We take a public stance through statements, but we also raise our concerns directly with governments through our human rights dialogues. For example, the 5th round of the informal human rights dialogue with Bahrain in February last year allowed for a frank and substantive discussion on several issues, notably the death penalty, the right to a fair trial, freedom of expression and of course, freedom of religion and belief. As a follow-up to that meeting, concrete actions points were identified, including a joint event on freedom of religion and belief, which is this conference.

The European Union also works closely with others in the multilateral system to promote freedom of religion or belief.  At the latest session of the Human Rights Council, the EU resolution on freedom of religion or belief renewed the mandate of UN Special Rapporteur on freedom of religion or belief.  The EU fully supports the mandate of the UN Special Rapporteur and calls upon all UN member States to issue a standing invitation to all UN Special Procedures.

We are also engaging actively with other international organisations, in particular with the Organisation of Islamic Cooperation. We continue to work with others in the Istanbul Process, which focuses on practical solutions to combat religious intolerance.

Civil society and human rights defenders are critical partners in all of this work and every day we meet with civil society and human rights defenders, not just in Brussels, but also through our network of 140 EU Delegations around the world.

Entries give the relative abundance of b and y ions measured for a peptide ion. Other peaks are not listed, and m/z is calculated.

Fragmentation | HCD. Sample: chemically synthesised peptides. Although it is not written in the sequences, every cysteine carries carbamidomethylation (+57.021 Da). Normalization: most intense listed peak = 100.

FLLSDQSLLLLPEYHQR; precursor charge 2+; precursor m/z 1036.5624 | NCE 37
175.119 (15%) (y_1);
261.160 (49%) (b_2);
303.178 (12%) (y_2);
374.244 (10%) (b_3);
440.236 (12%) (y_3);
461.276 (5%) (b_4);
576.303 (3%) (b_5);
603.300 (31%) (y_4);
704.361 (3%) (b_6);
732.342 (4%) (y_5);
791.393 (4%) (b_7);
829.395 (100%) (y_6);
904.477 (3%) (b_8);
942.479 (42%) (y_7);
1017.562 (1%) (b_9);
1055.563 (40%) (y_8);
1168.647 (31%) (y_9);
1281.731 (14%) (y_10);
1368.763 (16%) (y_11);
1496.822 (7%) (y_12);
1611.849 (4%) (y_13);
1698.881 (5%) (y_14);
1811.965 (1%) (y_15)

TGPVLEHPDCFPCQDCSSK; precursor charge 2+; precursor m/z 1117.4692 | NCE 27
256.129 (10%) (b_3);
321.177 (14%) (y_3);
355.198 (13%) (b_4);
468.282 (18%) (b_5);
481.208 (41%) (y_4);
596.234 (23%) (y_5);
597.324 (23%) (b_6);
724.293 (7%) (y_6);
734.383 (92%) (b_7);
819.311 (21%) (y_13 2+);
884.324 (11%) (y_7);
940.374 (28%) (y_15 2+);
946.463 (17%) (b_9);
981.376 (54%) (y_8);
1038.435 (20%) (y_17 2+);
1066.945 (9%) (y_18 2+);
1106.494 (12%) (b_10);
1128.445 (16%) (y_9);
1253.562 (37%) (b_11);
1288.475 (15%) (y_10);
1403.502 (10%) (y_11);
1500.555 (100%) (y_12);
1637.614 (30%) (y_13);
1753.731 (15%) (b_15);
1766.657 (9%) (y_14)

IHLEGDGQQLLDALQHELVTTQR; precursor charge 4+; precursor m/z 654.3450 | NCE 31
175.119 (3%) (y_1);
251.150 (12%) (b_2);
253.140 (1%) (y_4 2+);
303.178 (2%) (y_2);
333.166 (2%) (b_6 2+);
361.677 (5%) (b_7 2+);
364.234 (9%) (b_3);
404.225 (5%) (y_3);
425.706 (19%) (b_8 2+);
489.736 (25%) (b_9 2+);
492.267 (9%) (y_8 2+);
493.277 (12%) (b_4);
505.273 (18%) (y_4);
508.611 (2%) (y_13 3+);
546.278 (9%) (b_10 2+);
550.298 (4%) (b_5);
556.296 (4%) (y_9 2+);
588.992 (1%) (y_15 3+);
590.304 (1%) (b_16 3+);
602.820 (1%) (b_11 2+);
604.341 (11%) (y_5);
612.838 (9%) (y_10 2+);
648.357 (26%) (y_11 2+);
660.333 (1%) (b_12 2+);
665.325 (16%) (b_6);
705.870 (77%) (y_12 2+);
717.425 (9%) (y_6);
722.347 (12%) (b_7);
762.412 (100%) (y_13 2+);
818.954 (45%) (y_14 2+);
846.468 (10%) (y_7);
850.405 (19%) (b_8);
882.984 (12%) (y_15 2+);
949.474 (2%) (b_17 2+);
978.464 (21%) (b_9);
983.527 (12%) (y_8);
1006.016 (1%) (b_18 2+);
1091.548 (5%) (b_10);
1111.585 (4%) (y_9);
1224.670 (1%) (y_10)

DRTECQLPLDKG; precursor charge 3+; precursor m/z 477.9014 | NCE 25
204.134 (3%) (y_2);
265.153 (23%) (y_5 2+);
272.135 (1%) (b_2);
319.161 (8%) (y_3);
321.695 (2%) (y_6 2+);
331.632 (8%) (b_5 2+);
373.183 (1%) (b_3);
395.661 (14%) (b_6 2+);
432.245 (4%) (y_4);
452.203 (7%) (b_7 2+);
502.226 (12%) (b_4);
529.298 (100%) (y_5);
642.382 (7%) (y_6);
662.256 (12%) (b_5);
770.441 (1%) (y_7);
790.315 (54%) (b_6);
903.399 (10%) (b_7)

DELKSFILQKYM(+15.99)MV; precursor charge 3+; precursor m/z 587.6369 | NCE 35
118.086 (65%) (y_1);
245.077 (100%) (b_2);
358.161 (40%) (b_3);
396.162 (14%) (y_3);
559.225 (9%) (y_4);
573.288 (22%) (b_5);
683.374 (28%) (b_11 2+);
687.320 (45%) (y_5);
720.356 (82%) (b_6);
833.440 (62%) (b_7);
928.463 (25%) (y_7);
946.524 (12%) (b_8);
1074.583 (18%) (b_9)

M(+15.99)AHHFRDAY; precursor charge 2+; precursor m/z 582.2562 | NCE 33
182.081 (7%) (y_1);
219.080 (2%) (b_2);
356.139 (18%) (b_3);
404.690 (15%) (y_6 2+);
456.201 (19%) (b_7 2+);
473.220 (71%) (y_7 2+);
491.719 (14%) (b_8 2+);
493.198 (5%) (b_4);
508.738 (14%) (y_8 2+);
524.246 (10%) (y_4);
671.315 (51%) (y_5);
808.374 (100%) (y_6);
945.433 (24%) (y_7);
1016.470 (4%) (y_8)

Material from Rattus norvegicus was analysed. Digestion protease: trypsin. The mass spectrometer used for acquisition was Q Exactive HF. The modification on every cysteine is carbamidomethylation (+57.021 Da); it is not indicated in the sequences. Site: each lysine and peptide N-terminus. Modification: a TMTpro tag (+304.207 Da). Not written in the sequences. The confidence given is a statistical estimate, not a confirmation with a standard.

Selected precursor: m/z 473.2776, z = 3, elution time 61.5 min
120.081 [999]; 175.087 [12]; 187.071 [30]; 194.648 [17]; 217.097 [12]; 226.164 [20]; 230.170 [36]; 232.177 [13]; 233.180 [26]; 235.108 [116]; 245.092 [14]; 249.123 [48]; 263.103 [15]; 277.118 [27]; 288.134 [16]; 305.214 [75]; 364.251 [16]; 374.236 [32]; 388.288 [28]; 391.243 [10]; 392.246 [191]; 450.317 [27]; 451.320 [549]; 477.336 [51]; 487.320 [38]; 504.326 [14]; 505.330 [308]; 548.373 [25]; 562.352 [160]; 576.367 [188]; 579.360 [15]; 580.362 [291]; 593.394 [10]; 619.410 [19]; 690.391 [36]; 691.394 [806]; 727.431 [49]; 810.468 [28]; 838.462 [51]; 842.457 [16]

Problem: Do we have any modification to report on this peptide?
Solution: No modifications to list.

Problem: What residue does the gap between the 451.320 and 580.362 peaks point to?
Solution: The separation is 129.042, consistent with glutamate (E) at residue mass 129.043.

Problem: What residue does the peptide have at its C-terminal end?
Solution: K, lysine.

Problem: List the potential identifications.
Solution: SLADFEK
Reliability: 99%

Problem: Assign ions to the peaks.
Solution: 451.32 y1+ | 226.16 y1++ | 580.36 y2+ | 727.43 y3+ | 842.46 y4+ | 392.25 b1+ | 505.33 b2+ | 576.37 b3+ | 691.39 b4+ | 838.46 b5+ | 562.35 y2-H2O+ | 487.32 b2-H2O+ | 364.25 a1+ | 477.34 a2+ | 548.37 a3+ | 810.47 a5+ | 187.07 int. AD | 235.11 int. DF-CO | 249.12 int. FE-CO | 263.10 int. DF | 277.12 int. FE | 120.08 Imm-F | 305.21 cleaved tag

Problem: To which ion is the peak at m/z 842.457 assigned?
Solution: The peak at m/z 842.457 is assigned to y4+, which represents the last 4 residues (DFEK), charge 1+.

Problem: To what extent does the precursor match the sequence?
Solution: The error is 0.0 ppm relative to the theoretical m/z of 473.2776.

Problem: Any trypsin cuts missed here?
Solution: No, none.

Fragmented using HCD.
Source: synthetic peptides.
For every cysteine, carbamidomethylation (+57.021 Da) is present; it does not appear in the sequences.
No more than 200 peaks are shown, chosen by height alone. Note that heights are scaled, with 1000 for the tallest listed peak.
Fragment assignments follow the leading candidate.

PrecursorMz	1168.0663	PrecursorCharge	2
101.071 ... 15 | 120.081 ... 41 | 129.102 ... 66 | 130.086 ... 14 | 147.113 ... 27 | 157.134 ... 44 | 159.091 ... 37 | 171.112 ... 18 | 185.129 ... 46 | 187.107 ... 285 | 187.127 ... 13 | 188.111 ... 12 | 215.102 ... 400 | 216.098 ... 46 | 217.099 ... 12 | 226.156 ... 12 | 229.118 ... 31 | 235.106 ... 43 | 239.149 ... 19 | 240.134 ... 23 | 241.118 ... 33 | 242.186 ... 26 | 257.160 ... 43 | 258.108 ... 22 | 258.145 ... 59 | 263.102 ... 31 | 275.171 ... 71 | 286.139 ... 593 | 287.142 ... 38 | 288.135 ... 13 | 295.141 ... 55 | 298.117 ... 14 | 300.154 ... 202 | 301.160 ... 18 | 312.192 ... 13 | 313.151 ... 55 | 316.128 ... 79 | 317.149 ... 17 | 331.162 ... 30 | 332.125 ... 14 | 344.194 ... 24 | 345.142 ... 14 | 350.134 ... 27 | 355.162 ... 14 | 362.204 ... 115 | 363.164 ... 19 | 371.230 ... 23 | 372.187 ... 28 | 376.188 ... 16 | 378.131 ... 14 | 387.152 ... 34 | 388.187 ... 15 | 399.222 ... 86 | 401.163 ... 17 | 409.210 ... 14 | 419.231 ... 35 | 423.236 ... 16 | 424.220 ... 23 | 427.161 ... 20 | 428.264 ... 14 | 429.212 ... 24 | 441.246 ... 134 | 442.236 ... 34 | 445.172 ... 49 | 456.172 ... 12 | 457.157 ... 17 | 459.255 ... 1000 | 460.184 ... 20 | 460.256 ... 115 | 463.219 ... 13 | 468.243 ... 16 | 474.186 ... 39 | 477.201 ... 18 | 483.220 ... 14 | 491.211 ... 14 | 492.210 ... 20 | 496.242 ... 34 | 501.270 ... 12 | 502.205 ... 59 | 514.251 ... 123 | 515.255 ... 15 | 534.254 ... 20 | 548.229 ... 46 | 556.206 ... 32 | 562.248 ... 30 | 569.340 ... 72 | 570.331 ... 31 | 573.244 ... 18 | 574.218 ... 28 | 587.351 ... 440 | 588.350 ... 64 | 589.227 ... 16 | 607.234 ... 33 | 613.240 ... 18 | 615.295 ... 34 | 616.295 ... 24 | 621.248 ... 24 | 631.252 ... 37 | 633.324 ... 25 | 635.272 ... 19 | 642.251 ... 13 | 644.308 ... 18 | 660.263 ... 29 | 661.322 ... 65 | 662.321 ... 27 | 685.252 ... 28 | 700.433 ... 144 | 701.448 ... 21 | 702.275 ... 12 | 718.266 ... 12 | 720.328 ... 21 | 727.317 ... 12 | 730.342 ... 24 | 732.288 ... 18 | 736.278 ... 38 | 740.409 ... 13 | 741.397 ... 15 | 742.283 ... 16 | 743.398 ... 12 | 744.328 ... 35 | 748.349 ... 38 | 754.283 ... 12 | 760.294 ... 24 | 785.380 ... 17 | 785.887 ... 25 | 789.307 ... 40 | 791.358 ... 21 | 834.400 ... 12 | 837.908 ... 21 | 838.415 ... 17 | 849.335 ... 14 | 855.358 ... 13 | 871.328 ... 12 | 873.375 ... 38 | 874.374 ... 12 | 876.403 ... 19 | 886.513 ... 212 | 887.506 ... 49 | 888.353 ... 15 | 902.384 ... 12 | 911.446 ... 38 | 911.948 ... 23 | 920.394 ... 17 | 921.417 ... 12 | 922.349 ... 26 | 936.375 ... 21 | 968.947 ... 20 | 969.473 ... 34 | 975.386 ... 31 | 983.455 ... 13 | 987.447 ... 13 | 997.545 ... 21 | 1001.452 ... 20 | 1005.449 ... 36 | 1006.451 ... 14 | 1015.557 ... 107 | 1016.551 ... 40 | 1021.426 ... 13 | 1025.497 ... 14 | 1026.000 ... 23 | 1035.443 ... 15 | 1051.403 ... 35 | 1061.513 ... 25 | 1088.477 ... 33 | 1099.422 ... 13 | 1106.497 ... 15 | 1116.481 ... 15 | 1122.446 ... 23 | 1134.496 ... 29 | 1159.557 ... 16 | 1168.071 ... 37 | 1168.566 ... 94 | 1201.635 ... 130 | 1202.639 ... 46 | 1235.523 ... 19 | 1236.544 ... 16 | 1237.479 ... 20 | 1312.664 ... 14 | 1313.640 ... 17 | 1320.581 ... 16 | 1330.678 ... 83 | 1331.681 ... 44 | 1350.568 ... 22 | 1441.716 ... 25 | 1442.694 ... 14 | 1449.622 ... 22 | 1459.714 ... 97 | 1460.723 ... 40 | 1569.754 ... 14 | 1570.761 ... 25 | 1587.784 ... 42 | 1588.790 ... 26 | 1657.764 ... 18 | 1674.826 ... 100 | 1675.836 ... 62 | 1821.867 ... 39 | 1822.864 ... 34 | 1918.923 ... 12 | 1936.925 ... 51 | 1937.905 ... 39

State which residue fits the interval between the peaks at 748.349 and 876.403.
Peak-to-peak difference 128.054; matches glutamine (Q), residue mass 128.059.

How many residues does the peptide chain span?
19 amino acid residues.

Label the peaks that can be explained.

In addition, we interact regularly with faith based organisations, humanists and atheists, and religious actors. For example, aside from discussing freedom of religion or belief, I talk to religious actors about many other issues, such as humanitarian affairs and peace mediation. Their role is essential in identifying what human rights violations the EU needs to address.

Consistency and coherence on what we do externally and what we do internally are crucial.  Within the European Union we have an Anti-Racism Action Plan since 2020, which contains a series of measures at all levels of governance, and recognises the importance of focusing on the fight against discrimination on religious grounds.

We are aware that the media are contributing to the reinforcement of stereotypes, which in particular fuel the stigmatisation of Muslims. So, with European Federation of Journalists we are currently developing a series of training modules for journalists on balanced narratives and storytelling when covering Islam or Muslim issues.

When it comes to freedom of religion or belief, there must be no equivocation.  An attack on any faith is an attack on every faith. When one community is demonised or discriminated against, it puts us all at risk. When religion is used to undermine another right, all other rights can become vulnerable.

“Broadening the tent” is an important step in expanding and deepening our collective work on freedom of religion or belief. We need more debate and discussion to focus our action, to increase our solidarity and to help those who are most vulnerable.

I thank you for the opportunity of addressing you today.